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Save Money And Create Your Own Custom Cabin Floor Plans
Step One In Your Cabin Construction Project
Before you can begin to build your dream cabin, you need to have a good set of prints to build from. With all of the cabin plan books, it may seem simple to just page through, find the perfect cabin and purchase the pre-made plans.
I don't know if my husband and I are just extremely picky, but we have never found a premade plan that totally meets our requirements. We built two homes and a cabin and needed custom plans for all three.
Since our homes were bigger and more complicated, we went with an architect and paid between three and four thousand dollars for a few sets of full blue prints. We did not want to fork out that kind of money for our little bitty cabin.
We had found a cabin design that we liked from a plan on-line. I figured that since we just needed the floor plan changed up that it wouldn't cost much to have the original designer or a new architect tweak the plans. I was wrong! We were still talking close to a thousand dollars for either option to get a full set of blue prints.
Luckily, we found an option that worked perfectly for us and it was practically free.
Floor Plan Software
At first, my husband and I were determined to draw out our floor plans ourselves and just use those. I knew this wouldn't be hard because I had done it before. The problem was that without actual blueprints how were we going to know how much lumber we were going to need? Also, since we were putting in both a basement and a loft, I was worried the stair measurements would be tricky. We were building the cabin ourselves too so we really needed an accurate layout to be successful.
We walked into Staples to buy some drafting tools and were luckily met by a sales clerk with experience in drafting and a head of sense about him. He quickly talked us out of drawing up our own plans, since after a short quiz he could immediately tell we were rookies, and showed us some design software that anyone could use.
We bought the Punch Home Design Software for $49.99 with a $30.00 rebate, for a final cost of just $19.99. This we could handle. There is a more expensive version for pros but we stuck with the rookie status.
We went right home and I started playing with our design. I found the software to be very easy to use. The picture is an example of our first floor layout. All you need to know are your measurements. There are tabs for walls, windows and stairs that make it real easy to enter and draw in your dimensions.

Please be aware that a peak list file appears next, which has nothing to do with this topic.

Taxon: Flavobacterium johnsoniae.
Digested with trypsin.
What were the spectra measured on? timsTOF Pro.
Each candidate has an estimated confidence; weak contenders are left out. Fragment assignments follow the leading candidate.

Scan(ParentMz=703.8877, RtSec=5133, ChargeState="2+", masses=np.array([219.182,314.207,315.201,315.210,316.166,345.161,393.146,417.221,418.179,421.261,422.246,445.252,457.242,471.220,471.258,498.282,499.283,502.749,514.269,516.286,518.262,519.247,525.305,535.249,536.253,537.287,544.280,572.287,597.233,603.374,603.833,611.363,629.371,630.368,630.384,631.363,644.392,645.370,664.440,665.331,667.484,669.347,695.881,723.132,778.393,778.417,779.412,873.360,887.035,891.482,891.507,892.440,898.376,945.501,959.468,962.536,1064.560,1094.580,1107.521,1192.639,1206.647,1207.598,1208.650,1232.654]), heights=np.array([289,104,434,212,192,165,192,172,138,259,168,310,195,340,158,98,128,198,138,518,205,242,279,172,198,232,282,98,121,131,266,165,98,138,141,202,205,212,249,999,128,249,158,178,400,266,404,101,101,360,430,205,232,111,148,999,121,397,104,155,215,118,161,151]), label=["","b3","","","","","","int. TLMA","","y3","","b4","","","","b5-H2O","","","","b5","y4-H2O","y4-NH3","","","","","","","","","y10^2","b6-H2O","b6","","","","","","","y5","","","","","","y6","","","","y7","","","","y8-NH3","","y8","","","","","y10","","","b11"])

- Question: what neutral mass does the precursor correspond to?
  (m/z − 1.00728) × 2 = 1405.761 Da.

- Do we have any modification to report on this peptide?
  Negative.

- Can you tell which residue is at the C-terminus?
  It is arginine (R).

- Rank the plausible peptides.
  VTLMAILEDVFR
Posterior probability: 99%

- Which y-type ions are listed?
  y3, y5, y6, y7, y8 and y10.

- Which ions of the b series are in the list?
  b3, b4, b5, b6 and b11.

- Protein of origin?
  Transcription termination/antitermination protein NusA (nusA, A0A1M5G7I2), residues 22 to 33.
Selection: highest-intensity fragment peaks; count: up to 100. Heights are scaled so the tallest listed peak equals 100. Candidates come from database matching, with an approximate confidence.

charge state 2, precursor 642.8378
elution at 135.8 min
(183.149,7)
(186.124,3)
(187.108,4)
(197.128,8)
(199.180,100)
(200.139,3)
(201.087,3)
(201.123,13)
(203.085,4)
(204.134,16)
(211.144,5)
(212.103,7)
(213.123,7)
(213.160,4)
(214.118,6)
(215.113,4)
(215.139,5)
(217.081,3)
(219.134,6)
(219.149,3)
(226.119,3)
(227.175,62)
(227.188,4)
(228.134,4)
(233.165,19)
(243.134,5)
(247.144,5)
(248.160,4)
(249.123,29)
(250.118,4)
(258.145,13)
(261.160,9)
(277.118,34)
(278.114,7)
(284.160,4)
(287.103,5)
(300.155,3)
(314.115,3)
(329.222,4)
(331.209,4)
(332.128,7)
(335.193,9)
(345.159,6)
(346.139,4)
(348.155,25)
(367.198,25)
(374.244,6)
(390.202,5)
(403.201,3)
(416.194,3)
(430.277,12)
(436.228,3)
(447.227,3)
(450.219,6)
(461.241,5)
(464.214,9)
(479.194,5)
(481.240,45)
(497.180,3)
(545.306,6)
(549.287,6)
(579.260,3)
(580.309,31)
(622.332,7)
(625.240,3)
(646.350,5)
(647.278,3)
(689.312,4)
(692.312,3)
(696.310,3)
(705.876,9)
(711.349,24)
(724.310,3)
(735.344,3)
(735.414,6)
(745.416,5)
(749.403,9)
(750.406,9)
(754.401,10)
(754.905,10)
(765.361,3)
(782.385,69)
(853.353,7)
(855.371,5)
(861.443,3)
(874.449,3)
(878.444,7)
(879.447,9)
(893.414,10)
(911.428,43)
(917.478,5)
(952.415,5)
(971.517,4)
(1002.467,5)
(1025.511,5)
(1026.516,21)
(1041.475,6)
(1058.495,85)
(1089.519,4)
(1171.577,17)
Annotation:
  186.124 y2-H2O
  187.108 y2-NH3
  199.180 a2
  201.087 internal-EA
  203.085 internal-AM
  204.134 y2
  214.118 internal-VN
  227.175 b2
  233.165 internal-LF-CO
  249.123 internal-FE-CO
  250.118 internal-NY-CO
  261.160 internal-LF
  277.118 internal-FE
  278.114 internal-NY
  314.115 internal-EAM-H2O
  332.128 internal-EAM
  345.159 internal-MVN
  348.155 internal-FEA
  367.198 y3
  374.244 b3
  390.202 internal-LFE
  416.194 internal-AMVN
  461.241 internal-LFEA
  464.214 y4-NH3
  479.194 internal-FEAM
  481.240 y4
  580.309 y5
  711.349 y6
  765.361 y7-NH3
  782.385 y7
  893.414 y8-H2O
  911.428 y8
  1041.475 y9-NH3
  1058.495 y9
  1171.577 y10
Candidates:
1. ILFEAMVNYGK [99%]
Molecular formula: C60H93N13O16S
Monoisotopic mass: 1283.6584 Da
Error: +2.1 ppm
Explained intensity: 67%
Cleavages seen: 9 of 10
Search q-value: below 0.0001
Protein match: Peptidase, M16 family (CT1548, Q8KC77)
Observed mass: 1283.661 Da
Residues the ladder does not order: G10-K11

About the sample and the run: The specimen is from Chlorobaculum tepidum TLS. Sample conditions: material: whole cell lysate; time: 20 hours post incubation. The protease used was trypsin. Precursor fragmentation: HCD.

For stairs, you need to know your ceiling height for each room and it automatically calculates how many stairs you need based on the tread width you want and riser height.
You can put in furniture images as well which helps you to determine if you need to adjust a room size to fit your needs. I loved that extra security of knowing our room sizes would be sufficient but that wasn't even the best part of the software.
Plan For Determining Lumber Needs
As you are creating your walls, there are fields to fill in for wall width and spacing of studs. So whether you are building with 2x4's or 2x6's, you enter the appropriate size for the width. Spacing of studs can be further apart if you are using 2x6's than if you are using 2x4's.
There are several views of your plan that you can see. Along with the basic floor plan is a framing view. You can see the whole cabin, as it would look framed, or just one wall. This is what made the software valuable! We could see exactly how much lumber we would need, where the spacing came in and where the window and door headers were measured at.
The only part that I had trouble with was with the roof trusses. Since we were having a loft and needed special trussing, I couldn't get the software to do that option. Maybe the pro version was necessary for that. Luckily though, the truss supplier draws up his own plan based on the cabin dimension and roof pitch anyway so we didn't need it.
Building On A Budget
Since our goal was to keep all costs down throughout the building process, we were extremely happy to start off on the right foot. Instead of paying a thousand dollars or more, we spent a mere $19.99 and had a lot of fun doing it.
Even if we would have loved the layout of the plan we found, the prints would have cost us $695. At the time, we might have spent that. I'm glad we needed to make changes and discovered an affordable way to do it.
The following video is a basic tutorial for getting started with Punch software. You can see just how easy it is to navigate.
What Is Your Feeling?
Would you feel comfortable using software to design a cabin or house plan?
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